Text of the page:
If you would like your vote-by-mail ballot sent to another address other than the one on file in the Florida Voter Registration, you must send a signed written request with the following information:
- Full name of voter.
- Date of birth.
- Florida driver’s license number, Florida identification number, or last four digits of your social security number.
- Residence address.
- Mailing address (if applicable)
- Voter registration number (optional)
- Date of election for which a vote-by-mail ballot is needed.
- Signature of voter (written requests only).
You can find the Vote-by-Mail Ballot Request here and track the status of your ballot here.
How to return your Vote-by-Mail Ballot
You can return your ballot:
- By mail – A Vote-by-Mail Ballot may be returned via the United States Postal Service and must be received by 7 P.M. on Election Day.
- Dropped off at any Early Voting location during the hours of operation via secure dropbox.
- In-person during business hours (Monday – Friday, 8:00 A.M. – 5:00 P.M.) at the Miami-Dade Elections Department located at 2700 NW 8th Avenue, Miami, FL 33172.
- By Voter’s Designee.
Remember, you cannot drop off your ballot at your designated precinct on Election Day. You can either opt to vote in person at your precinct or drop off your ballot at the Elections Department.
Vote on Election Day
Election Day is on November 2nd, 2021. If you decide to wait until then, you must vote at your assigned precinct. Click here to see all your voter information and where you must go to vote. Polls will be opened from 7:00 A.M. – 7:00 P.M.
Remember to bring a current and valid identification that contains your name, photograph, and signature.
The most crucial step of voting is research. Voters must take their time to read up on candidates and choose the one which most aligns with their values and vision for this city.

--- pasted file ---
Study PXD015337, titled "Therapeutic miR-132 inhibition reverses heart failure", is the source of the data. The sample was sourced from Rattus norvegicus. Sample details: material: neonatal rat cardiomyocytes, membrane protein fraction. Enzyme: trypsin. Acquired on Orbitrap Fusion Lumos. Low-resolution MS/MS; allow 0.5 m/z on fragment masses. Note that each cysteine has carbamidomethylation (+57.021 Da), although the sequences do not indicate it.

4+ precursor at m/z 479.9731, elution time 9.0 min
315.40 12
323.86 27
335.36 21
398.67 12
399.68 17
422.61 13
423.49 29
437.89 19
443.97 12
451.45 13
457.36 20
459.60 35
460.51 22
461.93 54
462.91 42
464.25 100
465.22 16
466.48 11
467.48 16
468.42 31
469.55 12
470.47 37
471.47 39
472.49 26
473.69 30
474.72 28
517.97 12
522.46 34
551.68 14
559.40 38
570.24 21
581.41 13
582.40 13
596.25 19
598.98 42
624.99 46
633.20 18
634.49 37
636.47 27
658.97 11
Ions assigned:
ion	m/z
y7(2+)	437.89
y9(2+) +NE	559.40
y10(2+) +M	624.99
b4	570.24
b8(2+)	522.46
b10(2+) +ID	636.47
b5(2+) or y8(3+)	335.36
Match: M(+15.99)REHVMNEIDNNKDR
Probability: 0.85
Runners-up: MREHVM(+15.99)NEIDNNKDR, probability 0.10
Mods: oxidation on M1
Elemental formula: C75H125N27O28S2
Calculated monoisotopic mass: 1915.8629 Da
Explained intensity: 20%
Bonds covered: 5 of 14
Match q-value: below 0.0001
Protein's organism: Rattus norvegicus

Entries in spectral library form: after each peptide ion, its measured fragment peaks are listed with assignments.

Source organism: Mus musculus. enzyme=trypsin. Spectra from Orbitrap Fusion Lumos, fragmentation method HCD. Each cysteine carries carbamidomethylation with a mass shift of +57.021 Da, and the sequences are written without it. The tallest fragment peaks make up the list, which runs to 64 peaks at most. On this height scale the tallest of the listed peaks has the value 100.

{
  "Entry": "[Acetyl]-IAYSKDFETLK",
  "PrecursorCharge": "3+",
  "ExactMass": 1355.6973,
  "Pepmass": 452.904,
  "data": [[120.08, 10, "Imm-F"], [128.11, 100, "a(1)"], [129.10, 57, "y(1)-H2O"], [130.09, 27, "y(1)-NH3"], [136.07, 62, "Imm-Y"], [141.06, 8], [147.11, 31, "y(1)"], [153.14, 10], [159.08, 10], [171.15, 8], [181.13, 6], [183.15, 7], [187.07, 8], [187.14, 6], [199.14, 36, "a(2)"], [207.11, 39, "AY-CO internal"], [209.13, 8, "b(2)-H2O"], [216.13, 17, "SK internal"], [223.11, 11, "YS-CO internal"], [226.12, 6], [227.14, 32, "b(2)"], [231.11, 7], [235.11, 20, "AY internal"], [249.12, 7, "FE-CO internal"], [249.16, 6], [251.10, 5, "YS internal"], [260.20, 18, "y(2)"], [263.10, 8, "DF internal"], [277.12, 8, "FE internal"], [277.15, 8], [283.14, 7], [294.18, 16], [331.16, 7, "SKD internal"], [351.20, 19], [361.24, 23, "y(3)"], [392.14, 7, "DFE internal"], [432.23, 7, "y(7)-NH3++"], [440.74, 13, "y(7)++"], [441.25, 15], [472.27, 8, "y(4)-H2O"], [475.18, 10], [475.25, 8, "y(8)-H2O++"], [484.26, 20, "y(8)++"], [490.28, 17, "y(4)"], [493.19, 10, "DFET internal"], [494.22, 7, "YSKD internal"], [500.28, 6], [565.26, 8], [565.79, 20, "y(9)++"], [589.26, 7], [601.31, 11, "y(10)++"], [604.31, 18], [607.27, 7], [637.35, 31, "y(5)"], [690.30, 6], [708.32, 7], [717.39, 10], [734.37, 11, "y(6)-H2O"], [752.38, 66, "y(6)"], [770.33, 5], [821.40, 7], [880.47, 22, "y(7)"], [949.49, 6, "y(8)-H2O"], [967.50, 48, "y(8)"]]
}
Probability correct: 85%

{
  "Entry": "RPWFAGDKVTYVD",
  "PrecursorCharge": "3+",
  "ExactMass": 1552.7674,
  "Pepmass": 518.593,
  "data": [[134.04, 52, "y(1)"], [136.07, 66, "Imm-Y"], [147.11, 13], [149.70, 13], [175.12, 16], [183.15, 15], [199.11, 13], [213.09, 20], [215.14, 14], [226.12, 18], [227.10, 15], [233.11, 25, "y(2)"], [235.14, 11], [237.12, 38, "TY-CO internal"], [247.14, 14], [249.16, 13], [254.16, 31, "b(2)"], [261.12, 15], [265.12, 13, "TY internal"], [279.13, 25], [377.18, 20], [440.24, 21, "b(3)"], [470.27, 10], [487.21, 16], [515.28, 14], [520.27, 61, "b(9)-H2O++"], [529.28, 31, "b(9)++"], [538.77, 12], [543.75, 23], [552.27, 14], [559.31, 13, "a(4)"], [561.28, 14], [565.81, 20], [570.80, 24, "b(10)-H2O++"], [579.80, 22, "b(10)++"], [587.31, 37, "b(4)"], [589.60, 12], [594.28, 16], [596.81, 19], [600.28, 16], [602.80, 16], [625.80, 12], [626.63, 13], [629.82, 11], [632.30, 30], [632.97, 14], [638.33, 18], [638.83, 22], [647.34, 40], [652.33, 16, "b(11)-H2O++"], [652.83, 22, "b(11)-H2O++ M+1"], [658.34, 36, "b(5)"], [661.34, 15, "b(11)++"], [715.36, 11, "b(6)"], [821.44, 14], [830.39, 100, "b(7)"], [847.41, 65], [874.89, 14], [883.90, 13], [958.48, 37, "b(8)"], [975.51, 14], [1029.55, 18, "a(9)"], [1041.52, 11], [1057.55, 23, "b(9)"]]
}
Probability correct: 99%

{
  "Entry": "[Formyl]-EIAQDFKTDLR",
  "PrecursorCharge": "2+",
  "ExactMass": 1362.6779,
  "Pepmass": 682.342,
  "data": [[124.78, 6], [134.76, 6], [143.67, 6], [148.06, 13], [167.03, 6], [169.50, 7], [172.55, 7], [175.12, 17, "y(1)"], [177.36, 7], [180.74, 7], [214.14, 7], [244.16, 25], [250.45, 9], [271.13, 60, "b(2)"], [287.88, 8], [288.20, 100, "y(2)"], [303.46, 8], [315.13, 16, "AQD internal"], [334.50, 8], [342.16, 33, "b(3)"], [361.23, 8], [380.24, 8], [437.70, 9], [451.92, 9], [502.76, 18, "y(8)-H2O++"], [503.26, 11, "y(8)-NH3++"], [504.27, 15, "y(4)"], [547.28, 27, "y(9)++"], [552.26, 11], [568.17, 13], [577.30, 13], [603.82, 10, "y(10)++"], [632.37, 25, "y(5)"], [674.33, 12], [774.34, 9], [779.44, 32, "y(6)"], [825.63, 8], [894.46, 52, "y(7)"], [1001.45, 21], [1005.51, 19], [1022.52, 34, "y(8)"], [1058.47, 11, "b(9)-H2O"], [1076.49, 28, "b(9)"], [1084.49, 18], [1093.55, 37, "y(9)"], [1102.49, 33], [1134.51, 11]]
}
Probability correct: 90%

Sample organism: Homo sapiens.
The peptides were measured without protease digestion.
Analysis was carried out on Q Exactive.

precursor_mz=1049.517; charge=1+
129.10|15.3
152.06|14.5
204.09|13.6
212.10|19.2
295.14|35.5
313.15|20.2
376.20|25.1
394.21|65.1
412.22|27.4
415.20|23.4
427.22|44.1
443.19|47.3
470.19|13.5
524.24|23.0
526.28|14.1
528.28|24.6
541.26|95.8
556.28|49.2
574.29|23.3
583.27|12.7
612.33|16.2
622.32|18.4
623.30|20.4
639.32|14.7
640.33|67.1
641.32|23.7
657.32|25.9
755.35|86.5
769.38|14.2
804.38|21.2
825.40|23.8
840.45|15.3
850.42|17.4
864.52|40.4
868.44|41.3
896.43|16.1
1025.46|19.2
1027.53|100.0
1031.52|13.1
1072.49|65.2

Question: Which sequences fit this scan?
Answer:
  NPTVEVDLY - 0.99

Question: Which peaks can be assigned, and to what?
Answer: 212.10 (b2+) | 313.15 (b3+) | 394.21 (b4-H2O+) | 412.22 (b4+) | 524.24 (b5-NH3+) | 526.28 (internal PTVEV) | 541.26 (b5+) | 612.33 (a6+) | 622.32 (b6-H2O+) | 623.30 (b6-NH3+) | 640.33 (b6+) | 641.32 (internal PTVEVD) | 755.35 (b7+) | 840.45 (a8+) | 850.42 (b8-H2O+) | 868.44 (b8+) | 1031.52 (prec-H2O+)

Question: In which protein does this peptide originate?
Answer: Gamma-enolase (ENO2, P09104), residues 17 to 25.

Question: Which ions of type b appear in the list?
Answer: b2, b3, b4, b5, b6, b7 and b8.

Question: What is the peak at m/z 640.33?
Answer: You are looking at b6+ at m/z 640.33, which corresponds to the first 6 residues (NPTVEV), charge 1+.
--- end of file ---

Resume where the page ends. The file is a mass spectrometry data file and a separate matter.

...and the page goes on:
Here are the Mayor, Miami Commissioner District 3, and Miami Commissioner District 5 candidates.
- Anthony Melvin Dutrow
- Marie Frantz Exantus
- Mayra Joli
- Max Martinez Francisco
- “Frank” Pichel
- Francis X. Suarez (current Mayor)
Miami Commissioner, District 3
- Joe Carollo (Current Commissioner, District 3)
- Andriana Oliva
- Rodney Quinn Smith
- Miguel Soliman
Miami Commissioner, District 5
- Francois Alexandre
- Zico Fremont
- Michael A. Hepburn
- Christine King
- Revran Shoshana Lincoln
- Stephanie S. Thomas
- Jeffrey Watson (Current, Commissioner, District 5)
Voters to Rule on the Future of Virginia Key
Voters can also expect to vote on whether or not to amend Miami’s charter to authorize the city to waive competitive bidding on Virginia Key’s 27-acres of city-owned property. In simpler terms, voters will decide whether or not to extend Marine Partners LLC’s current lease. If they vote yes, City Manager Art Noriega will be authorized to negotiate and execute a ground lease and development agreement for a mixed-used waterfront facility. Learn more here.
The Importance of Voting
Miami is on an upward trajectory in terms of growth. Our local leaders must have the best interest of the city and the people who live here. And the only way we can be sure to have these types of leaders is if we go out and vote. So, do you research Brickellites, make a plan, and get out there and vote!